You may not have heard but a new Star Wars episode opened today in theatres. Yes, after more than 25 years, “Star Wars: Episode III — Revenge of the Sith” is certainly whipping up a frenzy among the public. ABCNews reported that Die-Hard fans of the epic paid $500 to attend the premiere of Episode III. Those not wanting to end up as fodder for Conan O’Brian’s insult dog, however, should wait to see it later.

Some fanatical fans have taken Star Wars as a religion — some more literally than others — with “The Force” usually linked to ideas from the Chinese religion Taoism. In Taoism, the universe is constructed of energy which one must become in harmony with. Yoda and Obi-wan Kenobi are spiritual mentors, often compared to Hindu gurus and Buddhist monks. But, at least one popular spiritual blog Web site,, connects Star Wars to Christian themes. Then again, on another site, the author claims to demonstrate that Yoda, a character from the movie “Star Wars” is actually a subliminal symbol of The Devil. I can’t tell if they’re serious.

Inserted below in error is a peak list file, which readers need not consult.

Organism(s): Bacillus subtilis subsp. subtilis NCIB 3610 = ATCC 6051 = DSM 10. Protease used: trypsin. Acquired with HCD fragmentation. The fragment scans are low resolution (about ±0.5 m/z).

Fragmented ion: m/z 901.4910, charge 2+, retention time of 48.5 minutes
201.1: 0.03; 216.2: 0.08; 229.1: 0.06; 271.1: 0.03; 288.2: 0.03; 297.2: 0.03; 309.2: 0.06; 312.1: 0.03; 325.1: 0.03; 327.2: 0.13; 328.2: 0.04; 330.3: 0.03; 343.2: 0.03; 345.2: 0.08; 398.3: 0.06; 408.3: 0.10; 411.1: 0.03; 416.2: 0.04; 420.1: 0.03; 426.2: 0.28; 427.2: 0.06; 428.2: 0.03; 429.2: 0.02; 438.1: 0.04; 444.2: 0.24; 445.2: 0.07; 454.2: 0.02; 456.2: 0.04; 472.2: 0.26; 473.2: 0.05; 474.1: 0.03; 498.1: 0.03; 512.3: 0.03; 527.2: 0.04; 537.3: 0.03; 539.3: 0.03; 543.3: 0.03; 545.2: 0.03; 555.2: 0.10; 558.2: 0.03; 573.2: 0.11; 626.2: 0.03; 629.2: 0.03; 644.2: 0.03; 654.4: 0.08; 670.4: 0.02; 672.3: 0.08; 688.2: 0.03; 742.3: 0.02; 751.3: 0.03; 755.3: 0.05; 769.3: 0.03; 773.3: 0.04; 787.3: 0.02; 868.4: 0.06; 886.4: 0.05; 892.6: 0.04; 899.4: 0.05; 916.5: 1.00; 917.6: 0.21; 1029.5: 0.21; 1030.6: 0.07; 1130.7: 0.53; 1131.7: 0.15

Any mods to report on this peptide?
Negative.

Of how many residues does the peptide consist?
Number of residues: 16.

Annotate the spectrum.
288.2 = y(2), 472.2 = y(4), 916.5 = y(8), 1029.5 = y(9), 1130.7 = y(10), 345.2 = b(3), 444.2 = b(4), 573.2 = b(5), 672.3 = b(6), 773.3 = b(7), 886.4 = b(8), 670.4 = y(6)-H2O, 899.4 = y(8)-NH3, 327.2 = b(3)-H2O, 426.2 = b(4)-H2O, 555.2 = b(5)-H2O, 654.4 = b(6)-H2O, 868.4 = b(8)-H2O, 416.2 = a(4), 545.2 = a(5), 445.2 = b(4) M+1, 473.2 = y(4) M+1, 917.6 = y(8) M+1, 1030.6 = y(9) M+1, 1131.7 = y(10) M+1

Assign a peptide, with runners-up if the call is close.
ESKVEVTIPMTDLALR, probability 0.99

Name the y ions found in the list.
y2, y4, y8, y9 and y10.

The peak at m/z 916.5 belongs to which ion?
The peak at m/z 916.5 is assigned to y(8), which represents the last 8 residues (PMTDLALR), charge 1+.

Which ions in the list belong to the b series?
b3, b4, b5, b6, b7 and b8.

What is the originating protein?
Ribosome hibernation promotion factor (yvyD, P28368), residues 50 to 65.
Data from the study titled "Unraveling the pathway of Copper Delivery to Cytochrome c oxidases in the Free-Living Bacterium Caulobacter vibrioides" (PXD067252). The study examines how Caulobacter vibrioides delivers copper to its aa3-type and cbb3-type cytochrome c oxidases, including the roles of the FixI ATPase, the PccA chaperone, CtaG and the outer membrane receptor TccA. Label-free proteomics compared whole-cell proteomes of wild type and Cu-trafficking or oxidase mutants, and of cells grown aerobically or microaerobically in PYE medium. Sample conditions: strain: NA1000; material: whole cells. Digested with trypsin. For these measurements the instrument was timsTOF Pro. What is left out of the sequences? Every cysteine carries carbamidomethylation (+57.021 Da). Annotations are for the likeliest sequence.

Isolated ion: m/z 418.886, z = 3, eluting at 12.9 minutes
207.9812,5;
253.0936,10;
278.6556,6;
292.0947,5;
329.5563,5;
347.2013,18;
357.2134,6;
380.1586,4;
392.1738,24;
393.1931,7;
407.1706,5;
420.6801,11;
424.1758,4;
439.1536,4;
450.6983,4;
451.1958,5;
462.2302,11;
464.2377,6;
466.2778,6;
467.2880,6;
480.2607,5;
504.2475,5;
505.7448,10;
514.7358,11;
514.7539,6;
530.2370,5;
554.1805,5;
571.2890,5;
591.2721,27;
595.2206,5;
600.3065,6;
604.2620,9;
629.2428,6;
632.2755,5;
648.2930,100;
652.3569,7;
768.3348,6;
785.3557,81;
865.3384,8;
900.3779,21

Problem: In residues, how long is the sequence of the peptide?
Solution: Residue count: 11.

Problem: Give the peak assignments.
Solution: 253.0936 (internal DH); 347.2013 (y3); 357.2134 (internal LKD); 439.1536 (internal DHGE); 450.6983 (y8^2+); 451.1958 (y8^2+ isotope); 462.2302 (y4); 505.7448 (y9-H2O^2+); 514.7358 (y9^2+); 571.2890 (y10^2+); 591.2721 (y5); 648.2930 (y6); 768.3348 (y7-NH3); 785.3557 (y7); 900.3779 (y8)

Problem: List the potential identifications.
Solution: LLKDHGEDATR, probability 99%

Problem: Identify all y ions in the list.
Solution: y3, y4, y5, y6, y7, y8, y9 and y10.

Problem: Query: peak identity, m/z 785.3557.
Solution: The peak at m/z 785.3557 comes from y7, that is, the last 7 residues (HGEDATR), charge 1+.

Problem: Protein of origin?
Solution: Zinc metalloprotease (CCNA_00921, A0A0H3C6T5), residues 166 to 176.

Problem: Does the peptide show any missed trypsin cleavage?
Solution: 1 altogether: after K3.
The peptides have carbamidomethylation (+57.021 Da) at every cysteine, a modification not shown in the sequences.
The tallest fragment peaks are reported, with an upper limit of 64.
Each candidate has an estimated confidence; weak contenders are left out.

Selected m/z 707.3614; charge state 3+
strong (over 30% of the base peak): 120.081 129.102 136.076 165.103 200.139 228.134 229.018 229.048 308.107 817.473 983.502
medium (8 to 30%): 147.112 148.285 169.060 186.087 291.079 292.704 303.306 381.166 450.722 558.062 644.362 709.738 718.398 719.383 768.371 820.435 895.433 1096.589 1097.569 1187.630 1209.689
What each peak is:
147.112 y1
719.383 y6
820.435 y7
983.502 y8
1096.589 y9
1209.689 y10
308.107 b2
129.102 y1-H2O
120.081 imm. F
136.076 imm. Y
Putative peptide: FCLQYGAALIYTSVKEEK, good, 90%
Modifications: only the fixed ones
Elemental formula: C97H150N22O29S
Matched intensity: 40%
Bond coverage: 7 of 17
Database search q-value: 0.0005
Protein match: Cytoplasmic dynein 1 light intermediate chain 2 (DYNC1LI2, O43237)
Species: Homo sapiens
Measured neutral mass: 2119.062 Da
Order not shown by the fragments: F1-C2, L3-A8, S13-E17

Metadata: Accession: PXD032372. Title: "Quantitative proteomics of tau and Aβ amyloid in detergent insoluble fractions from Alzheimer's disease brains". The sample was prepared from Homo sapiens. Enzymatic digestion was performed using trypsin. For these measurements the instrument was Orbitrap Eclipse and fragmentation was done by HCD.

Like Karlyn, not everyone is so enthralled. There are plenty of detractors, including an “I Hates Lucas” rant at the Bynk Zone where he chastises Lucas for changing the earlier episodes and for making Anakin an angst-filled teen, extolling:

“Thanks to George’s appalling lack of subtlety and talent, one of the great embodiments of screen evil is now the lame embodiment of an over-privileged teen trust kid who had to settle for a stock Benz on their birthday instead of the AMG model.”

Personally, Star Wars lost me with the prequels. As though the Jar Jar fiasco wasn’t bad enough, you find out in Episode II (the fifth movie?) that Anakin’s mother has spent the last decade as a slave — all while the Jedi sit around. So the Jedi are all-powerful in the Universe, can use the force and save planets but no one could get off their butts to go over and GET HIS MOTHER OUT OF SLAVERY? No wonder he turns to the dark side. Although, it could have something to do with what seems to be a galactic-wide shortage of Starbucks. No one could spend all that time flying from planet to planet without a cup o’ java in the spaceship drink holder.

For those interested in the science of Star Wars, Forbes provides an interesting pondering of the chances for success of the science in the movies. Although Forbes gives little chance for a lightsaber, don’t miss this detailed explanation on How Stuff Works outlining how a light saber works, including this Important Safety Information:

“A lightsaber is not a toy! Keep it out of reach of children at all times. Lightsaber locks are required in most states.”

For my son, who’s too young to see the PG-13 flick, he has to be content with the Lego “Revenge of the Block,” which is pretty darn good for adults, too.

We’ll see you at the movies.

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